27. 27. Allen LJS, Van Den Driessche P. The basic reproduction number in some discrete-time epidemic models. Journal of Difference Equations and Applications. 2008;14(10-11):1127–1147.
  28. 28. Stock JH. Data Gaps and the Policy Response to the Novel Coronavirus. NBER Working Paper. 2020;26902.
  29. 29. Ma J. Estimating epidemic exponential growth rate and basic reproduction number. Infectious Disease Modelling. 2020;5:129–141.
  30. 30. Durbin J, Koopman SJ. Time Series Analysis by State Space Methods. Oxford: Oxford University Press; 2012.
  31. 31. Muth JF. Optimal Properties of Exponentially Weighted Forecasts. Journal of the American Statistical Association. 1960;55(290):299–306.
  32. 32. Commandeur JJF, Koopman SJ. Introduction to State Space Time Series Analysis. Oxford: Oxford University Press; 2007.
  33. 33. Carter CK, Kohn R. On Gibbs sampling for state space models. Biometrika. 1994;81(3):541–553.
  34. 34. Creal D. A Survey of Sequential Monte Carlo Methods for Economics and Finance. Econometric Reviews. 2012;31(3):245–296.
  35. 35. Arons MM, Hatfield KM, Reddy SC, Kimball A, James A, Jacobs JR, et al. Presymptomatic SARS-CoV-2 Infections and Transmission in a Skilled Nursing Facility. New England Journal of Medicine. 2020; p. 1–10.
  36. 36. Nishiura H, Kobayashi T, Miyama T, Suzuki A, mok Jung S, Hayashi K, et al. Estimation of the asymptomatic ratio of novel coronavirus infections (COVID-19). International Journal of Infectious Diseases. 2020;94:154–155. pmid:32179137
  37. 37. Streeck H, Schulte B, Kümmerer BM, Richter E, Höller T, Fuhrmann C, et al. Infection fatality rate of SARS-CoV-2 infection in a German community with a super-spreading event; 2020.
  38. 38. Maier BF, Brockmann D. Effective containment explains sub-exponential growth in confirmed cases of recent COVID-19 cases in China. Science. 2020;4557(April):1–8.
  39. 39. Prem K, Liu Y, Russell TW, Kucharski AJ, Eggo RM, Davies N, et al. The effect of control strategies to reduce social mixing on outcomes of the COVID-19 epidemic in Wuhan, China: a modelling study. The Lancet Public Health. 2020;2667(20):1–10. pmid:32220655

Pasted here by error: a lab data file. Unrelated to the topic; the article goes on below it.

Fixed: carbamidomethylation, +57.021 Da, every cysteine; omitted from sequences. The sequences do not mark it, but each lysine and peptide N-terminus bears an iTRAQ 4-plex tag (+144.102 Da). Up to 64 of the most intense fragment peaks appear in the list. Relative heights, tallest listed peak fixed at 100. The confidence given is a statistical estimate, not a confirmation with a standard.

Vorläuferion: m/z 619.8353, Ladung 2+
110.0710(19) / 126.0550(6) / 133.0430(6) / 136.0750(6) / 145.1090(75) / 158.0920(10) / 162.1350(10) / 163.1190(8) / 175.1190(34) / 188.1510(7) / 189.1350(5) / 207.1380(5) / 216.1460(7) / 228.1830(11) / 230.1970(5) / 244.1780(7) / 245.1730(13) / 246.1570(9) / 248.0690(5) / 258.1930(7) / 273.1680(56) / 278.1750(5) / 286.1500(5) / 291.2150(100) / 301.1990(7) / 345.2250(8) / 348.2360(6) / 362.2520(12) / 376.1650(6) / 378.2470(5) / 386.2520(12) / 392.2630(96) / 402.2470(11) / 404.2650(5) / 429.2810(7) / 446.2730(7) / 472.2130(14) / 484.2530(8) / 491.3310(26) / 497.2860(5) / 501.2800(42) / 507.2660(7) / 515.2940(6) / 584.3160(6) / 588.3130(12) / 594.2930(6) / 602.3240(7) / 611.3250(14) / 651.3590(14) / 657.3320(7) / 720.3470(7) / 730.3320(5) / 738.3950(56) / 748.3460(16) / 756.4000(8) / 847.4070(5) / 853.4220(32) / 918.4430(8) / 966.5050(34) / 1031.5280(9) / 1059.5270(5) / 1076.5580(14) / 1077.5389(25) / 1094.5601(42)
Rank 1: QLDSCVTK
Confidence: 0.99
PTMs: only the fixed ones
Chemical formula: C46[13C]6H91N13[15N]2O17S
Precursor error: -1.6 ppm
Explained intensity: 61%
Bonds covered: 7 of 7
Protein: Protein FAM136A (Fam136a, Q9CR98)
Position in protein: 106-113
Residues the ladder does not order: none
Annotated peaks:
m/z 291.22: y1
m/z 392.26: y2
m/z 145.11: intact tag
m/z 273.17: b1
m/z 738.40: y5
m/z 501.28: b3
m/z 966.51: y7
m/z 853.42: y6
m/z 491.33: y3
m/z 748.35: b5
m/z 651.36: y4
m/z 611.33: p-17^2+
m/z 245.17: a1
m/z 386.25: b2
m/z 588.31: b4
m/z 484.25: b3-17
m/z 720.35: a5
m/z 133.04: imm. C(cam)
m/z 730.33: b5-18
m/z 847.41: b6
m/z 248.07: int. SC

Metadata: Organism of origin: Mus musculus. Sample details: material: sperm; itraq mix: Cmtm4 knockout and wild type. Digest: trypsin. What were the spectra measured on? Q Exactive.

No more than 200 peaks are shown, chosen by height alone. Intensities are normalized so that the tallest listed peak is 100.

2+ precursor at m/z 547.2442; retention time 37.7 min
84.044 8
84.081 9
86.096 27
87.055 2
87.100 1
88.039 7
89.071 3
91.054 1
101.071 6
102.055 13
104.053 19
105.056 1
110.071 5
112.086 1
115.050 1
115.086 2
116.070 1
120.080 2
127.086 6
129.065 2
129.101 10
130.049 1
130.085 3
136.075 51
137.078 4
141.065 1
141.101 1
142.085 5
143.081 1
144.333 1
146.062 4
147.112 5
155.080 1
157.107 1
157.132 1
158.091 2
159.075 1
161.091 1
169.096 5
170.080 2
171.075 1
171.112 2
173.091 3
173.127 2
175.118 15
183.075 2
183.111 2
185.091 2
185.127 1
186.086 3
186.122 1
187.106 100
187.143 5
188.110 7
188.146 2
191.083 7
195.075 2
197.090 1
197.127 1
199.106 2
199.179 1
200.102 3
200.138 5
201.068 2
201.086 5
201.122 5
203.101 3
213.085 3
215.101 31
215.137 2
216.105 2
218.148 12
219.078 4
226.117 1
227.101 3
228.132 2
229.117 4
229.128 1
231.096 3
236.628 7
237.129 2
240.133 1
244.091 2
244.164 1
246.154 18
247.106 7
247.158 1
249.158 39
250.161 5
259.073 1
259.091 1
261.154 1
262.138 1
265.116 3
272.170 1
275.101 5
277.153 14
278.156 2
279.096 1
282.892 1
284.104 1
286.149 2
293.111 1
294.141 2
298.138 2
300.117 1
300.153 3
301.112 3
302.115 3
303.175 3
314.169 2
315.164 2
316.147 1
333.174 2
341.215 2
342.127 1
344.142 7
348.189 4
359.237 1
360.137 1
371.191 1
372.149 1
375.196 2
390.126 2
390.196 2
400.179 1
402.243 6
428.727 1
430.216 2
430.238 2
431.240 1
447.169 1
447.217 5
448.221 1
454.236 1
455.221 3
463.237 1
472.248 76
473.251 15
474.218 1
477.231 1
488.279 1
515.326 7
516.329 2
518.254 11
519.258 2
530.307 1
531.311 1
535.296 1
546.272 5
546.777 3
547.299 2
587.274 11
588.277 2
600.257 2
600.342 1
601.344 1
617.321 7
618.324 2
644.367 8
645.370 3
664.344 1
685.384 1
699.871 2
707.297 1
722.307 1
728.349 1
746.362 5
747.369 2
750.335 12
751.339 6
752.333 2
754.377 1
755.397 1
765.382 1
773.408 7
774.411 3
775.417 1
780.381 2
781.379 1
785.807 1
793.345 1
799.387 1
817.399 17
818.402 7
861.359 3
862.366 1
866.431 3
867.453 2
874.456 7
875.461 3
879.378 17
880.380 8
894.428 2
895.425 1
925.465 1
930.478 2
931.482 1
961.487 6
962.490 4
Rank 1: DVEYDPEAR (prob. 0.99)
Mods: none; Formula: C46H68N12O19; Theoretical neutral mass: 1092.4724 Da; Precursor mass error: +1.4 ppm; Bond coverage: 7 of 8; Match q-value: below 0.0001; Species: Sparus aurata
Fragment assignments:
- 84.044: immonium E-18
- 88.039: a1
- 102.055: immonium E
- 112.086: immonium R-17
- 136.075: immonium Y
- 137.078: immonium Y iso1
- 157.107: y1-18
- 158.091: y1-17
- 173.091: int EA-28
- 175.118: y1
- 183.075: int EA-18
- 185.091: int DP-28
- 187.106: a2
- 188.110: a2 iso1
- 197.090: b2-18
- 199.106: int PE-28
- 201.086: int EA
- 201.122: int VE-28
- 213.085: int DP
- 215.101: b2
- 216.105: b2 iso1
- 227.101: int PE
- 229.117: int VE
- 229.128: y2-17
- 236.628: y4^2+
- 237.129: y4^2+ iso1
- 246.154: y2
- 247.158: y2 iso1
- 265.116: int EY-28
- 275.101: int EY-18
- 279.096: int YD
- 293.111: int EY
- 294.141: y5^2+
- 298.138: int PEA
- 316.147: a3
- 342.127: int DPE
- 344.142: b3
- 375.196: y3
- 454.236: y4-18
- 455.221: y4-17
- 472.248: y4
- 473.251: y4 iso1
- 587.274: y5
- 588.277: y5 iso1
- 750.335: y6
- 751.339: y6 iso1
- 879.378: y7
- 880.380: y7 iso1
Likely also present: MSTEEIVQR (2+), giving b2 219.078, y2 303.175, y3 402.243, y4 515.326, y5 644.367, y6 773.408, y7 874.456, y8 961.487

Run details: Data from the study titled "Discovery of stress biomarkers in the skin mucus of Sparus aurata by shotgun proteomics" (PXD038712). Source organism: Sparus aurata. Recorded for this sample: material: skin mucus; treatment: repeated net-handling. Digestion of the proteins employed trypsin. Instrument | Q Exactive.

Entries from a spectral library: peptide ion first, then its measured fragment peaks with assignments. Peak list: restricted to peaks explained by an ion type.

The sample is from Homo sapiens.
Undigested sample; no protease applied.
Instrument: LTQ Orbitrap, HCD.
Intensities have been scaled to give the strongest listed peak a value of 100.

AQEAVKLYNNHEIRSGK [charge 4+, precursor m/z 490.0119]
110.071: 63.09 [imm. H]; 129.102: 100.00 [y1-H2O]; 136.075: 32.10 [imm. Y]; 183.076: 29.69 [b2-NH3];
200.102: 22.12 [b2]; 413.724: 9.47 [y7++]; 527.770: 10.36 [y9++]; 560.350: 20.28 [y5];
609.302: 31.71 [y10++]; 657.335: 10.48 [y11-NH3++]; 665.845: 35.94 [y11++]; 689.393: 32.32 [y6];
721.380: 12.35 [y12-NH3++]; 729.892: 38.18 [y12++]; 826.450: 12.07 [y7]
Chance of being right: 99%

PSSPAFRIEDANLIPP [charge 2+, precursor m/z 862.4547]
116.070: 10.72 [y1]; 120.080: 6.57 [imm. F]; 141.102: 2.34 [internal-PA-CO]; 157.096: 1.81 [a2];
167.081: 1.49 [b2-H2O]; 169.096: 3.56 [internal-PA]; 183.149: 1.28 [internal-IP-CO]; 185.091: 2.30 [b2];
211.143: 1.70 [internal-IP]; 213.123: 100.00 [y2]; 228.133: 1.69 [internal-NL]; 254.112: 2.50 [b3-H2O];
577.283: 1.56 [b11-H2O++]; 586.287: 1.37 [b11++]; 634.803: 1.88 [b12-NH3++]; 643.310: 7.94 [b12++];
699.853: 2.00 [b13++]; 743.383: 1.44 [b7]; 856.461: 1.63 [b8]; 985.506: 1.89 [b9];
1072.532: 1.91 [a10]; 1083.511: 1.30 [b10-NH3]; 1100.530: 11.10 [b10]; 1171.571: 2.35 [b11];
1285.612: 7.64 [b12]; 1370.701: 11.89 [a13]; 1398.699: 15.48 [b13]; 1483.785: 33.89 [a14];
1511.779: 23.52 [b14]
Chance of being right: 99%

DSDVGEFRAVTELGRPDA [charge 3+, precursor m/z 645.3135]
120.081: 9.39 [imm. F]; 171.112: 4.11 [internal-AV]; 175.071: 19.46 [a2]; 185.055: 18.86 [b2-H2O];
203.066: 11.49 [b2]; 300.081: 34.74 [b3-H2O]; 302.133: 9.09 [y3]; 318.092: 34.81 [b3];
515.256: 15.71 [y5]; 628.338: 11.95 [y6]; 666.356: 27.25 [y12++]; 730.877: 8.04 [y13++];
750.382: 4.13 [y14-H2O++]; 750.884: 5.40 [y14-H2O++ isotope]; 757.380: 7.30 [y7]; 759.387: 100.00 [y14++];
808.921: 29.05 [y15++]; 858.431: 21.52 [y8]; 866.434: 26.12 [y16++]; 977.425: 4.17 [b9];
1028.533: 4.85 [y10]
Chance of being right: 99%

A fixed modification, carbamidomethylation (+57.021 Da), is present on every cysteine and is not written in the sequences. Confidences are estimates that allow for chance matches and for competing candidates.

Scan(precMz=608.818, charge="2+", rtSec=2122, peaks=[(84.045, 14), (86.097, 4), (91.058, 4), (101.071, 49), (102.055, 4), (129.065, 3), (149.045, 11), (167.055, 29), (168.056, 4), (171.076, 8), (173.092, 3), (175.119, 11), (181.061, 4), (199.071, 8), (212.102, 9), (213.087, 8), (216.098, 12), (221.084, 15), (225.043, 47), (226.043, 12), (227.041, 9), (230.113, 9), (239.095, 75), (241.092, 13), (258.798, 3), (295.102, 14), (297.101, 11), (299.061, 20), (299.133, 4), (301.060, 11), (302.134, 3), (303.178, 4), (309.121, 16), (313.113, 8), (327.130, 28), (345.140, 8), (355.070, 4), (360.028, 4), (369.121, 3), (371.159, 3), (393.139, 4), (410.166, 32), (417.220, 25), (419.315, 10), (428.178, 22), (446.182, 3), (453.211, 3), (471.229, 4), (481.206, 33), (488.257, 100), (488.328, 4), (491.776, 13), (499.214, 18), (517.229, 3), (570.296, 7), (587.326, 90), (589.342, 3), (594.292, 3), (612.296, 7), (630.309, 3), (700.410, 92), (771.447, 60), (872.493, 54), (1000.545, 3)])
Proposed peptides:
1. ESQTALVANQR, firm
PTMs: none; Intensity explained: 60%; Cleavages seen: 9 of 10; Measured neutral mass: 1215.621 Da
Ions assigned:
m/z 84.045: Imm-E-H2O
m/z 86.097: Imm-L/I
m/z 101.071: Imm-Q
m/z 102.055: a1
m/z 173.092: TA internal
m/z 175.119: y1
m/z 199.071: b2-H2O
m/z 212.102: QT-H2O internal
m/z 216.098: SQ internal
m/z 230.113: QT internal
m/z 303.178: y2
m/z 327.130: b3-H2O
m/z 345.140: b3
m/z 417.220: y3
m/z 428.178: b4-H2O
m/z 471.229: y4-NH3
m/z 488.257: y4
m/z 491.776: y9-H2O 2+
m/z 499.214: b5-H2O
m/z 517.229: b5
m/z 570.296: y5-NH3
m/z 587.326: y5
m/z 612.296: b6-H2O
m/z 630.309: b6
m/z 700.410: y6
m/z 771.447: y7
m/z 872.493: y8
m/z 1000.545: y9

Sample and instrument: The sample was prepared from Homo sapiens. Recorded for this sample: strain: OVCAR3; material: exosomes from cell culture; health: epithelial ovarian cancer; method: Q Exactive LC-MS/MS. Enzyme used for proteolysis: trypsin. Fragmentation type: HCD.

40. 40. Nishiura H, Linton NM, Akhmetzhanov AR. Serial interval of novel coronavirus (COVID-19) infections. International Journal of Infectious Diseases. 2020;93:284–286.
  41. 41. Park M, Cook AR, Lim JT, Sun Y, Dickens BL. A Systematic Review of COVID-19 Epidemiology Based on Current Evidence. Journal of Clinical Medicine. 2020;9(4):967.
  42. 42. Sanche S, Lin YT, Xu C, Romero-Severson E, Hengartner N, Ke R. High Contagiousness and Rapid Spread of Severe Acute Respiratory Syndrome Coronavirus 2. Emerging Infectious Diseases. 2020;26(7). pmid:32255761
  43. 43. Liu Y, Gayle AA, Wilder-Smith A, Rocklöv J. The reproductive number of COVID-19 is higher compared to SARS coronavirus. Journal of Travel Medicine. 2020;27(2):1–4.
  44. 44. Stevens GA, Alkema L, Black RE, Boerma JT, Collins GS, Ezzati M, et al. Guidelines for Accurate and Transparent Health Estimates Reporting: the GATHER statement. PLoS Medicine. 2016;13(6):1–8.
  45. 45. Tsang TK, Wu P, Lin Y, Lau EHY, Leung GM, Benjamin J. Impact of changing case definitions for COVID-19 on the epidemic curve and transmission parameters in mainland China; 2020.
  46. 46. Fraser C. Estimating individual and household reproduction numbers in an emerging epidemic. PLoS ONE. 2007;2(8).
  47. 47. MacKinlay AC. Event Studies in Economics and Finance. Journal of Economic Literature. 1997;35(1):13–39.
  48. 48. Farboodi M, Jarosch G, Shimer R. Internal and External Effects of Social Distancing in a Pandemic. NBER Working Paper. 2020;27059.
  49. 49. Guerrieri V, Lorenzoni G, Straub L, Werning I. Macroeconomic Implications of COVID-19: Can negative supply shocks cause demand shortages? NBER Working Paper. 2020;26918.
  50. 50. Krüger D, Uhlig H, Xie T. Macroeconomic Dynamics and Reallocation in an Epidemic. Becker Friedman Institute Working Paper. 2020;2020–43.
  51. 51. The New York Times. “Life Has to Go On”: How Sweden Has Faced the Virus Without a Lockdown; 2020.